Today, the Karnataka High Court dismissed Twitter’s challenge against 39 of the Indian government’s allegedly overbearing content-blocking orders issued under Section 69A of the Information Technology Act, 2000.
The verdict brings to an end months of hearings on the constitutionality of government censorship on the Indian Internet. “I am convinced of the contentions of the respondent’s side [the Indian government] that they have powers to block not only tweets, but accounts also,” Justice Krishna S. Dixit observed today.
Justice Dixit also imposed exemplary costs of Rs. 50 lakh on Twitter, payable to the Karnataka State Legal Services Authority within 45 days.
Twitter had previously argued that the orders were substantively and procedurally non-compliant with the government’s procedures to block content online, harming the free speech rights of its user-citizens. For example, the government had asked for entire accounts to be blocked, as opposed to individual tweets. It further added that written reasons for blocking should be communicated with citizens beforehand, so they later have the opportunity to challenge the action in court, among other reasons.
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The judgment centres around eight questions framed by Justice Dixit (and separately raised by Twitter), of which the following were mentioned in court:
- Whether Twitter has the locus standi, or capacity to appear in court, as a foreign entity: Justice Dixit ruled in Twitter’s favour.
- Whether Section 69A powers can be used to block specific tweets or can extend to entire accounts too: ruling not specified during proceedings.
- The legitimacy of non-communication of reasons for blocking: Justice Dixit ruled against Twitter.
- No nexus between the reasons and grounds for Section 69A blockings: Justice Dixit ruled against Twitter.
- No opportunities of hearings/notice before the government to discuss blockings: Justice Dixit ruled against Twitter, adding that “you [Twitter] have participated in the proceedings, you have admitted this in your pleadings”.
- On proportionality, on whether blockings can be indefinite or period-specific: Justice Dixit ruled against Twitter.
Reproducing parts of the verdict in court, Justice Dixit noted:
“Your client [Twitter] was given notices [for content blocking] and two important notices were given to you [by the government] to comply with the blocking orders. Your client did not comply. The punishment for non-compliance [with Section 69A orders] is 7 years imprisonment and/or unlimited fine, but even that didn’t deter your client…You [Twitter] did not give any reasons for why it delayed compliance [with the orders] for over a year. All of a sudden you comply with the orders and knock at the doors of this court…You have also not given particulars of orders with which you have complied with on different days.”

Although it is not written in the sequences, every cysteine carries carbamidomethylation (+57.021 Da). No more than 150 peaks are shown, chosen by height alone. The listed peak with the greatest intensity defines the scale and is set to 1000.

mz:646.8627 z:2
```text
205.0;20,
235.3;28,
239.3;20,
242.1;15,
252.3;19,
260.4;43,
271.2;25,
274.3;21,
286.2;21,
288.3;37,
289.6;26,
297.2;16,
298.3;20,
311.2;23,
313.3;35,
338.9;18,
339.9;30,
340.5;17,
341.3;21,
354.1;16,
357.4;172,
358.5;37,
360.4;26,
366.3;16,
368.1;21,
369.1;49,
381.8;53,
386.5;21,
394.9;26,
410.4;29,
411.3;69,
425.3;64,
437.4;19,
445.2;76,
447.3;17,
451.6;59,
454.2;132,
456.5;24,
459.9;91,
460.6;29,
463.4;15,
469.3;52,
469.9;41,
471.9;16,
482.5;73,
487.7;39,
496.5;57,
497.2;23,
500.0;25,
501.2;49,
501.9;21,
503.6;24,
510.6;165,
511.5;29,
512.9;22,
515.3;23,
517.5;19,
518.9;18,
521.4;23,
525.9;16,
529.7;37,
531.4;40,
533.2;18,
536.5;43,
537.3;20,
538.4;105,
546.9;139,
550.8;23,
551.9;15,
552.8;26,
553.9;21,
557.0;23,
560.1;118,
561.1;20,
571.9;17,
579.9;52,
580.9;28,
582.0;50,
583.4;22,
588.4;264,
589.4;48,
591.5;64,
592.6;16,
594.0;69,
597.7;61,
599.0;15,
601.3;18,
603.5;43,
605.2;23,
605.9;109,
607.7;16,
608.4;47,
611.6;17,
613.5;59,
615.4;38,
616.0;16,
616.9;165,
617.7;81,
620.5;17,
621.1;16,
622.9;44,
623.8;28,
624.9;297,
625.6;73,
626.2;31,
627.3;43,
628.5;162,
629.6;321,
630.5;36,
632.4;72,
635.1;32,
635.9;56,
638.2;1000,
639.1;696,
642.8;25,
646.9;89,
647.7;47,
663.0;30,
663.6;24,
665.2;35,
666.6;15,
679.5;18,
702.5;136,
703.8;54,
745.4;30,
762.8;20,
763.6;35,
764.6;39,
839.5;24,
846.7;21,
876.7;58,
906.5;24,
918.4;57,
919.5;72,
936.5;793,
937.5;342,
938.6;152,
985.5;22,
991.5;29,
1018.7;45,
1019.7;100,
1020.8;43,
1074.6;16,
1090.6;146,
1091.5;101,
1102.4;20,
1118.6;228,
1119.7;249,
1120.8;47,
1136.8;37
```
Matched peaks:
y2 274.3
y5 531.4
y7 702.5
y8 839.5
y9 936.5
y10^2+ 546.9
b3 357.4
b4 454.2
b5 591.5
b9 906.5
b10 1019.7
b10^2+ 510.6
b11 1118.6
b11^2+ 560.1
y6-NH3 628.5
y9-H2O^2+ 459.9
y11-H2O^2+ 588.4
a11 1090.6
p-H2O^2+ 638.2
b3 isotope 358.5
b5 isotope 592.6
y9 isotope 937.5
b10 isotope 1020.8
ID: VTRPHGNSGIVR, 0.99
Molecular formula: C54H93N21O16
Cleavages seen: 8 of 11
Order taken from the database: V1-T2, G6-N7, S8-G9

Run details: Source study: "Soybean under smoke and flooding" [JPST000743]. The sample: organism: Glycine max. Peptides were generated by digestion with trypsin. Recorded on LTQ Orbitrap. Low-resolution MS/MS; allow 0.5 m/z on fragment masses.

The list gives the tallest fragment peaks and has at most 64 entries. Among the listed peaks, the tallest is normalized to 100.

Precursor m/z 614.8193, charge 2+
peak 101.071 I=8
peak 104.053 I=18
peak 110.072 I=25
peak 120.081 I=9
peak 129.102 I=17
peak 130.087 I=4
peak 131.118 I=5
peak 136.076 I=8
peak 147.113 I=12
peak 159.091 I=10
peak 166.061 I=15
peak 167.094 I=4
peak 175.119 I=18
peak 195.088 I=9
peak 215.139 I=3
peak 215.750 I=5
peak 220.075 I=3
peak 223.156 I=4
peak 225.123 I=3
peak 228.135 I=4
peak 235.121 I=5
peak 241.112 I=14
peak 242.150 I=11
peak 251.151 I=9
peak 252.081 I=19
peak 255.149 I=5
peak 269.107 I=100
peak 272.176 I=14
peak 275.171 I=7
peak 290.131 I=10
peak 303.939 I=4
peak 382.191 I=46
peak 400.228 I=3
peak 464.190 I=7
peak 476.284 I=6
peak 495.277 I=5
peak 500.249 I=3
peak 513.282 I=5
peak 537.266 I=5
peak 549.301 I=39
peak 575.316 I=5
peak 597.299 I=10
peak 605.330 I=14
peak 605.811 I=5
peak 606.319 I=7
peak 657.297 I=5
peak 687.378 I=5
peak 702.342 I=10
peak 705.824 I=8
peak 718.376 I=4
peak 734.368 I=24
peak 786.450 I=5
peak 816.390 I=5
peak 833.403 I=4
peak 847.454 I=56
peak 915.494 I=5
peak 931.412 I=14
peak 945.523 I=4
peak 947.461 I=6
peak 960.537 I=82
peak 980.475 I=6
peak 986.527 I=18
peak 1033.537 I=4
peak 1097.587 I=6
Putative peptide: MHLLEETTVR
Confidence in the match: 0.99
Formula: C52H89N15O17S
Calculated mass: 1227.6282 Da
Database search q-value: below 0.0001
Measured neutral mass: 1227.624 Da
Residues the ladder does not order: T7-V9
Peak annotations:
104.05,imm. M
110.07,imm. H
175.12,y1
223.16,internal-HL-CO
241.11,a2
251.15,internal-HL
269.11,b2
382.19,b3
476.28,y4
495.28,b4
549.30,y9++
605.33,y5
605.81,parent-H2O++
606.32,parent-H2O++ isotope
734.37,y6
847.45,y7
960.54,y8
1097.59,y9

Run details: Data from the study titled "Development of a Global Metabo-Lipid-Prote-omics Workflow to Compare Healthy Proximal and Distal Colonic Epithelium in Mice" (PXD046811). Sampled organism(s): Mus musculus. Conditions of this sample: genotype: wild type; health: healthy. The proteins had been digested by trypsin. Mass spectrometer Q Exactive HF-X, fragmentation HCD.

The Indian government had previously rebutted that foreign entities like Twitter cannot file fundamental rights challenges in India as foreign companies. Further, it claimed to have followed all necessary steps in the laid-out blocking procedures. Critically, it argued that Twitter cannot act as a suo motu arbiter of free speech online, as doing so would compromise its status as an intermediary protected by India’s safe harbour laws. Remember, safe harbour protects platforms from being held liable for third-party content, as long as they comply with specific Indian laws.
Timeline of the hearings
- July 2022: Karnataka HC To Look At Merits Of Twitter’s Petition Against Blocking Orders Next Month
- September 2022: Twitter Vs. Government On Section 69A Orders: Next Hearing On September 26th, Says Karnataka HC
- September 2022: Indian Government Did Not Follow Procedure While Issuing Blocking Directions: Twitter To Karnataka HC
- October 2022: Indian Government’s Section 69A Orders Affect User And Intermediary Rights, Argues Twitter At Karnataka HC
- October 2022: Reasons For Blocking Under Section 69A Must Be Recorded And Communicated With Aggrieved: Twitter At The Karnataka HC
- December 2022: Karnataka HC Adjourns Hearing In Twitter-Government Standoff, Next Date January 9
- February 2023: Why Does The Indian Govt Think Twitter’s Challenge To Its Blocking Orders Lacks Bite?
- March 2023: “Foreign Body Corporate” Twitter Not Entitled To Free Speech Protections: Indian Govt At Karnataka HC
- April 2023: Twitter Argues For Its Right To Appear In Court Over Indian Govt’s Blocking Orders
- April 2023: Karnataka HC Reserves Orders In Twitter-Government Standoff Over Blocking Of 39 URLs Under Section 69A
Note: this piece was updated on 30/6/23 at 2:24 pm to correct a typographical error.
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- “Indian Laws Should Be Dictated By The Constitution”: Pranesh Prakash On Twitter’s Challenge To 39 Blocking Orders
- How Does A Section 69A Blocking Order Come Into Existence?